The Dreadful Duty of Forgiveness

One of the most unpopular and difficult virtues of Christianity is forgiveness.  As C.S. Lewis put it, “[e]very one says forgiveness is a lovely idea, until they have something to forgive.”  Sadly, our personal lives recently have been an exercise in forgiving the unforgivable.

On May 4 of this year, while cycling near his home, my father-in-law David was struck and killed by an impaired (alcohol and drugs) hit-and-run motorist.  David was a beloved man.  He was a husband, a father of four, and a grandfather of 11.  He was also a kind and caring brother to four siblings and a loving son to his parents, all of whom survive him.  David was lovingly and intimately involved in each of these lives.  He was also a pastor, counselor, and middle school teacher at a Christian academy.  He was 64 years old and in very good health (which cycling helped him maintain).

David was especially involved in our lives.  For over 14 years, we’ve attended the church where he pastored.  Our four children attend the Christian homeschool academy where he taught.  My oldest son Caleb (13 years old), David’s oldest grandchild, was in his papa’s class.  Thus, David was Caleb’s teacher, his pastor, and his papa.  My wife Michelle is the administrator at the same homeschool academy.  Including church on Sundays, she spent at least four days a week with her dad.

I spoke at David’s funeral.  Much of what I said about his amazing life is here.  A wonderful video testimony is here.  Michelle wrote a blog post about her dad here.

Such a loss can certainly leave one angry.  This is especially the case when the death occurs at the hands of a remorseless criminal during the commission of a crime.  Our ability to forgive has been tested like never before.

We understand well what the families of those slain in Charleston, the family of New Orleans police officer Gary Flot, the families of those slaughtered by ISIS, and the like are going through.  The sad truth is, if we live long enough, each of us will have dire things to forgive.  What’s more, live just a few short years in this fallen world, and we will all do plenty that will require the forgiveness of others.

As Lewis implied in Mere Christianity, the notion of forgiveness is about as popular as the Christian teaching on sexual morality.  In fact, if a man were on trial for his Christian faith (an event that many alive today may get to witness), his thoughts on forgiveness would certainly be a line of questioning the prosecutor would pursue.

Such thinking has long been a part of evangelical America.  During the first “Great Awakening,” which occurred during the early to middle part of the 18th century, powerful Spirit-inspired preaching by men like Jonathan Edwards, Gilbert Tennent, and George Whitefield produced a tremendous evangelical harvest in colonial America.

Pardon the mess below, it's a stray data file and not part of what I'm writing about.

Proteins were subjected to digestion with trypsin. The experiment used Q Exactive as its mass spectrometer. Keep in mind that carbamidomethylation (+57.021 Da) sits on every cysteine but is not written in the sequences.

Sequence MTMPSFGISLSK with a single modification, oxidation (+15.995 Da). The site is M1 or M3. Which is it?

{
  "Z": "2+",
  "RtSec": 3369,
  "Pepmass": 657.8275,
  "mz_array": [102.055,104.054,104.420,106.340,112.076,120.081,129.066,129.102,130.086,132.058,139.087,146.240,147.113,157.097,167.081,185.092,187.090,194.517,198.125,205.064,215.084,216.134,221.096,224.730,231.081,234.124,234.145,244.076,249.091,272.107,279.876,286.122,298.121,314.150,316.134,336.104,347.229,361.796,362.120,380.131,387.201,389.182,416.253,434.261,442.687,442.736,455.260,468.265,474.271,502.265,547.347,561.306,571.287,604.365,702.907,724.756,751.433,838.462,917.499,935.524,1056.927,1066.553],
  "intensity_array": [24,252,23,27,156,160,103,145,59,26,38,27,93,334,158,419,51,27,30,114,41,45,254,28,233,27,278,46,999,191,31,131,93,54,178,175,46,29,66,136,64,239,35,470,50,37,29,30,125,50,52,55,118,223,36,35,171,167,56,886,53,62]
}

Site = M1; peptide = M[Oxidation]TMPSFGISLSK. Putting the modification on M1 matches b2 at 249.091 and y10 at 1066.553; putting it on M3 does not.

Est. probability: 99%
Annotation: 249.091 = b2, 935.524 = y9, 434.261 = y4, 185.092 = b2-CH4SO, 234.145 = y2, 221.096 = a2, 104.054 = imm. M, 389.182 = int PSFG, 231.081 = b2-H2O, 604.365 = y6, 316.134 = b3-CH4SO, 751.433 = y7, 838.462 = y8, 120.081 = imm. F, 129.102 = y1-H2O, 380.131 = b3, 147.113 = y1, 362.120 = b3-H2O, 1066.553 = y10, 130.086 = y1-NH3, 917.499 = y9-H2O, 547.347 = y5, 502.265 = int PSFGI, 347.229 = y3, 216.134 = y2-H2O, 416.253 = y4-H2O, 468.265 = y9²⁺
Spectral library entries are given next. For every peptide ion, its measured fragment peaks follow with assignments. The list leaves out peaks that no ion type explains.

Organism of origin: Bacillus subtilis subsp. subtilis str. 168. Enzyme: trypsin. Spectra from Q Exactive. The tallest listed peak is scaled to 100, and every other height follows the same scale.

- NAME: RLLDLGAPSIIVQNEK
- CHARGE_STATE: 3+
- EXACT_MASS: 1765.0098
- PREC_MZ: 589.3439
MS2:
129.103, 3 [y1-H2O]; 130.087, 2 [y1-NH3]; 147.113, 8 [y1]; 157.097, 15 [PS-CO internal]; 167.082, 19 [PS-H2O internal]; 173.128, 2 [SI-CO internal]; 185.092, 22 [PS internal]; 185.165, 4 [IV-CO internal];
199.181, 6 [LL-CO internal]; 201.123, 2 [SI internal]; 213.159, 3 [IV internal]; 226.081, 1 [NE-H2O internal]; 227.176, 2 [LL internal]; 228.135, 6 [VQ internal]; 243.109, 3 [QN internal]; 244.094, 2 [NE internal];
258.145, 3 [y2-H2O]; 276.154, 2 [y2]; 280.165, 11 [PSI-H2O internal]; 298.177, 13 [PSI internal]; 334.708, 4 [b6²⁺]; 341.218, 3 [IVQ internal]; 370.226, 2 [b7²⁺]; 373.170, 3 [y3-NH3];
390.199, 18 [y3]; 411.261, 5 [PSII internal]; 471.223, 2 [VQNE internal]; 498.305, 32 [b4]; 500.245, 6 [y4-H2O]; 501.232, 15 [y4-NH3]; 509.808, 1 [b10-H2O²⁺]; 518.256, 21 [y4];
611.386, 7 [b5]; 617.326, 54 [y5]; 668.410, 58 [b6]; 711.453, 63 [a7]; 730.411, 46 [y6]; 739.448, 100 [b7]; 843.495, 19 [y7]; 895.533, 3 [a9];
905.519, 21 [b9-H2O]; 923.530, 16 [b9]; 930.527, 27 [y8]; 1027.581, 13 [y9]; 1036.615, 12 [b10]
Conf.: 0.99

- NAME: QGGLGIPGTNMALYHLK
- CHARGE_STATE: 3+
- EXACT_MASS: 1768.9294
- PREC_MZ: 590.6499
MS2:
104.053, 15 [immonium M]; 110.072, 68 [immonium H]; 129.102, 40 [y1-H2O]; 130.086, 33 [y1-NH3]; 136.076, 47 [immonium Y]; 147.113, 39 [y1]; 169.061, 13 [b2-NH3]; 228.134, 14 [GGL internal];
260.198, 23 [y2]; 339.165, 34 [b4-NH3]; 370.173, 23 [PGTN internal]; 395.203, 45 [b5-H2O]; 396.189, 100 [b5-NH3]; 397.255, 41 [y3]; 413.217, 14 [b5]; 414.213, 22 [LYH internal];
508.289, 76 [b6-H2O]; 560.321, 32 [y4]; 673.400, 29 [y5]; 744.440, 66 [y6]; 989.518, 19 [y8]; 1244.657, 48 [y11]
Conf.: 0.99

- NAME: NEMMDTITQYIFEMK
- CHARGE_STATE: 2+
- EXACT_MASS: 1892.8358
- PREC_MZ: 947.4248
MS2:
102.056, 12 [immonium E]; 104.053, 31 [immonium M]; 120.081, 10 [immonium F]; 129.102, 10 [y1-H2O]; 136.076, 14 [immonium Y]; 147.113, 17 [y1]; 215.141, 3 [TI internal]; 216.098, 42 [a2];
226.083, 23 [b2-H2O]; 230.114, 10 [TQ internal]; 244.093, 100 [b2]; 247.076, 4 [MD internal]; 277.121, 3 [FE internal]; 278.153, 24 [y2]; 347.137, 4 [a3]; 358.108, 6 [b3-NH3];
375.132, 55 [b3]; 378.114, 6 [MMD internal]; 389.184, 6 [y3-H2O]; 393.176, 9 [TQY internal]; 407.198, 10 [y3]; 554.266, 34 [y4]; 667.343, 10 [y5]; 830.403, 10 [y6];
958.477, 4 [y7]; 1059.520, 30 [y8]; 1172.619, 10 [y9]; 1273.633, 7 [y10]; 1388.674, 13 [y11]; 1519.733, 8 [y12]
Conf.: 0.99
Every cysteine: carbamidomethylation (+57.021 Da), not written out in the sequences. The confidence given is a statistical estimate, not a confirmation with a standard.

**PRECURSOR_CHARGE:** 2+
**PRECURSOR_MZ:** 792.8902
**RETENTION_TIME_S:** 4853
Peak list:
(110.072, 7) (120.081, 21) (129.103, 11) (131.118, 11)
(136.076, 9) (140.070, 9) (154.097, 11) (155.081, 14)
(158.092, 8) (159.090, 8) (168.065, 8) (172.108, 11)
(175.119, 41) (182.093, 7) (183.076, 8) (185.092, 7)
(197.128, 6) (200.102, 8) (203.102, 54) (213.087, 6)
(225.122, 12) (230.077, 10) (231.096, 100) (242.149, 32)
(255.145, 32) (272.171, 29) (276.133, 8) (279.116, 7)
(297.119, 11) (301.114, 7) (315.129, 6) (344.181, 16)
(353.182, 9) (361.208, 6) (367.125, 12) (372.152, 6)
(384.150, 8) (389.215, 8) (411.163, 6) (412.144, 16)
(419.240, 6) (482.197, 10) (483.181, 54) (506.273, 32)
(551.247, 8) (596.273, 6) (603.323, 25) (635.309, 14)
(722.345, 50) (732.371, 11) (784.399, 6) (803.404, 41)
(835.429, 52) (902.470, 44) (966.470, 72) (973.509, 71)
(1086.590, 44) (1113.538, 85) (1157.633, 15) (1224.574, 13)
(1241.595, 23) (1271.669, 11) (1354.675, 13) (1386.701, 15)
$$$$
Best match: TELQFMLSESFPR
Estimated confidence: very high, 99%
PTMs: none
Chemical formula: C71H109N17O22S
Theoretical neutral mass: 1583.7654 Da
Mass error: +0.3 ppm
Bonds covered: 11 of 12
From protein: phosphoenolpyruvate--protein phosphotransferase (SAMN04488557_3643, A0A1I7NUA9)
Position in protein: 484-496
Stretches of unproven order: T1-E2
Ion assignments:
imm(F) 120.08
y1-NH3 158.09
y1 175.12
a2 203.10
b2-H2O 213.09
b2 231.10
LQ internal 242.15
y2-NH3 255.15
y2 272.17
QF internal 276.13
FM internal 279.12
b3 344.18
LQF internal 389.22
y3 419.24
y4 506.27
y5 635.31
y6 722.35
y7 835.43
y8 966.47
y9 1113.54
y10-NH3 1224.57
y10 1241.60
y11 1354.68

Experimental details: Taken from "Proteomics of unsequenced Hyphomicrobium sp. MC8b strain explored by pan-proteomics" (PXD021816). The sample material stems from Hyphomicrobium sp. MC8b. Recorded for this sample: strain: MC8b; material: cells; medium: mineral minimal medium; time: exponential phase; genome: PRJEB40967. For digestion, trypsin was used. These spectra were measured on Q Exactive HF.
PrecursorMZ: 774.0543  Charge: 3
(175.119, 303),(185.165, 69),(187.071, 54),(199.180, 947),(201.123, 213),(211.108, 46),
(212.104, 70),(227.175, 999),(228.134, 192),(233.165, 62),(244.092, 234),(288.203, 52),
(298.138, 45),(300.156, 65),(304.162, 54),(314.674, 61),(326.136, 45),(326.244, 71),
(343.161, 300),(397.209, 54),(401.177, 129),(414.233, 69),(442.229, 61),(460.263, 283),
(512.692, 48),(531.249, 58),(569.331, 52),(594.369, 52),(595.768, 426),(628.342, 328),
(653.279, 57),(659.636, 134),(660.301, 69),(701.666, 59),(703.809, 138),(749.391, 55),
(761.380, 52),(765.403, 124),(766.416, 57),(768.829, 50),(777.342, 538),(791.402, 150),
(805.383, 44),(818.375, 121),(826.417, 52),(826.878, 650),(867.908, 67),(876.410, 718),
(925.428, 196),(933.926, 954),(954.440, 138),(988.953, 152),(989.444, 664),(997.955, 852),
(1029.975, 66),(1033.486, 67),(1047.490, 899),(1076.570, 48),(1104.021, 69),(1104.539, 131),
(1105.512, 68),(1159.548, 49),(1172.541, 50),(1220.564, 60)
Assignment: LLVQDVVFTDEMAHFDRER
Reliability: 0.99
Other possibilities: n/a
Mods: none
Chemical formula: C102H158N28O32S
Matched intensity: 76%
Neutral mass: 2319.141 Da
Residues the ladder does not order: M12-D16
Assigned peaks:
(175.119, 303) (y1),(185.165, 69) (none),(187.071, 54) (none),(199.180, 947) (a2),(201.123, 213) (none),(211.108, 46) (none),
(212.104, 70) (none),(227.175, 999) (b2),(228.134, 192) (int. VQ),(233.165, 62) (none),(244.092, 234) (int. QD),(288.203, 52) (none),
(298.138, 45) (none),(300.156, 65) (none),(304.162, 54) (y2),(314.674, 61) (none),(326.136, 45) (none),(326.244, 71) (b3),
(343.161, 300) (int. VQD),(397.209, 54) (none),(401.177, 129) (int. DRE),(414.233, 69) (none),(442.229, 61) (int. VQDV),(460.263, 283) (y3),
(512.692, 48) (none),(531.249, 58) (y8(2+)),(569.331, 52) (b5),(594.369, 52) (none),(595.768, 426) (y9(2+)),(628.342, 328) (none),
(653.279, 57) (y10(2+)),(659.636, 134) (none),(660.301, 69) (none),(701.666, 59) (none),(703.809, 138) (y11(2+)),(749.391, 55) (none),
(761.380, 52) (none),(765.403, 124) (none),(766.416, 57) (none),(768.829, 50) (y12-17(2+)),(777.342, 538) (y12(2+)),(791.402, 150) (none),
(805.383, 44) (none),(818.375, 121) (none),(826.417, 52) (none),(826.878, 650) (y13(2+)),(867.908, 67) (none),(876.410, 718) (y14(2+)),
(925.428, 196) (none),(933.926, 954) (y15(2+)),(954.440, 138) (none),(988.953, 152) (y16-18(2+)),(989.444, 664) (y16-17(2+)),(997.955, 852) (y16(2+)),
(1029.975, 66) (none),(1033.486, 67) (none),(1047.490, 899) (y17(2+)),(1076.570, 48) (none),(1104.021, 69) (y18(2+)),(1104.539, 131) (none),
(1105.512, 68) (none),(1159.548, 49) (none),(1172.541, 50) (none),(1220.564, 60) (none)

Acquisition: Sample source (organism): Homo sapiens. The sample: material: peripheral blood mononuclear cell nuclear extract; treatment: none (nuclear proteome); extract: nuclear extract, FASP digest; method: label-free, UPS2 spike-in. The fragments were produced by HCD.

As noted in A Wonderful Work of God: Puritanism and the Great Awakening, in order to distinguish between the counterfeit works of Satan and the authentic works of the Holy Spirit, one of the “marks” that was considered a “major test” was “the capacity to forgive one’s enemies.”

The recent events in Charleston offer a great example of how followers of Jesus are different from those still lost in the darkness of this world.  After Dylann Roof’s heinous act of violence took the lives of nine Christians at a Bible study in Charleston, and after his capture the morning after the attack, the next event that garnered the most attention happened two days after the murders.  At Roof’s bond hearing, one by one, the friends and family of Roof’s victims, were given the chance to speak.  For the most part, the media was aghast, for each of these followers of Christ did the unthinkable for those who are guided by a liberal worldview: they offered forgiveness to Dylann Roof.

“We already forgive him for what he’s done, and there’s nothing but love from our side of the family,” said Chris, the teenage son of victim Sharonda Coleman-Singleton.  Anthony Thompson, the grandson of victim Myra Thompson, told Roof, “I forgive you, my family forgives you.”  The daughter of Ethel Lance said, “I will never talk to her ever again. I will never hold her ever again. You hurt me. You hurt a lot of people. But God forgives you. I forgive you.”

On forgiveness, Lewis also noted that “to mention the subject at all is to be greeted with howls of anger. It is not that people think this too high and difficult a virtue: it is that they think it hateful and contemptible. ‘That sort of talk makes them sick,’ they say.”  After the terrible events in Charleston, several pundits corrupted by liberalism proved Lewis correct.

“Black America should stop forgiving white racists” was the title of a piece by Stacey Patton in the Washington Post.  Patton declared that such forgiveness was “disconcerting.”  Seeking to keep the fires of racism stoked, she added, “The almost reflexive demand for forgiveness, especially for those dealing with death by racism, is about protecting whiteness, and America as a whole.”

“I do not forgive Dylann Roof,” began Roxane Gay in The New York Times.  She later added, “I do not foresee ever forgiving his crimes, and I am wholly at ease with that choice[.] … My lack of forgiveness serves as a reminder that there are some acts that are so terrible that we should recognize them as such. We should recognize them as beyond forgiving.”

Gay’s refusal to forgive is also tied to her desire to perpetuate the racism meme so loved by today’s liberals.  She wrote, “The call for forgiveness is a painfully familiar refrain when black people suffer. White people embrace narratives about forgiveness so they can pretend the world is a fairer place than it actually is, and that racism is merely a vestige of a painful past instead of this indelible part of our present.”